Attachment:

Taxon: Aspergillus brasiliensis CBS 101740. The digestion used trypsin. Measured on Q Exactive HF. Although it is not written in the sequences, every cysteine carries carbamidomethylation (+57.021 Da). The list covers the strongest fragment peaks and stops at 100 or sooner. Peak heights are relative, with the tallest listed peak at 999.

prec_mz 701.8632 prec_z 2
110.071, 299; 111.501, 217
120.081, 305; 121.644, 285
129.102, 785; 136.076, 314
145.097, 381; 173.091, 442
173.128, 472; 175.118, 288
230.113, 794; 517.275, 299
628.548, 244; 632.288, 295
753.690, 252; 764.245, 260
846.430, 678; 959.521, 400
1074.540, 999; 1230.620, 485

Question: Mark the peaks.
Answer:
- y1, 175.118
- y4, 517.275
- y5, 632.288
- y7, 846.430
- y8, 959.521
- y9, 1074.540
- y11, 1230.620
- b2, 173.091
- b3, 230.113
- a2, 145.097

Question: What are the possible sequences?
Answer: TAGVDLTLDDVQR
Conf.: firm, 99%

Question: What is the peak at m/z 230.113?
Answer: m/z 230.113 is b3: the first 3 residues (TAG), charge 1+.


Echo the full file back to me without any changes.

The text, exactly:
Taxon: Aspergillus brasiliensis CBS 101740. The digestion used trypsin. Measured on Q Exactive HF. Although it is not written in the sequences, every cysteine carries carbamidomethylation (+57.021 Da). The list covers the strongest fragment peaks and stops at 100 or sooner. Peak heights are relative, with the tallest listed peak at 999.

prec_mz 701.8632 prec_z 2
110.071, 299; 111.501, 217
120.081, 305; 121.644, 285
129.102, 785; 136.076, 314
145.097, 381; 173.091, 442
173.128, 472; 175.118, 288
230.113, 794; 517.275, 299
628.548, 244; 632.288, 295
753.690, 252; 764.245, 260
846.430, 678; 959.521, 400
1074.540, 999; 1230.620, 485

Question: Mark the peaks.
Answer:
- y1, 175.118
- y4, 517.275
- y5, 632.288
- y7, 846.430
- y8, 959.521
- y9, 1074.540
- y11, 1230.620
- b2, 173.091
- b3, 230.113
- a2, 145.097

Question: What are the possible sequences?
Answer: TAGVDLTLDDVQR
Conf.: firm, 99%

Question: What is the peak at m/z 230.113?
Answer: m/z 230.113 is b3: the first 3 residues (TAG), charge 1+.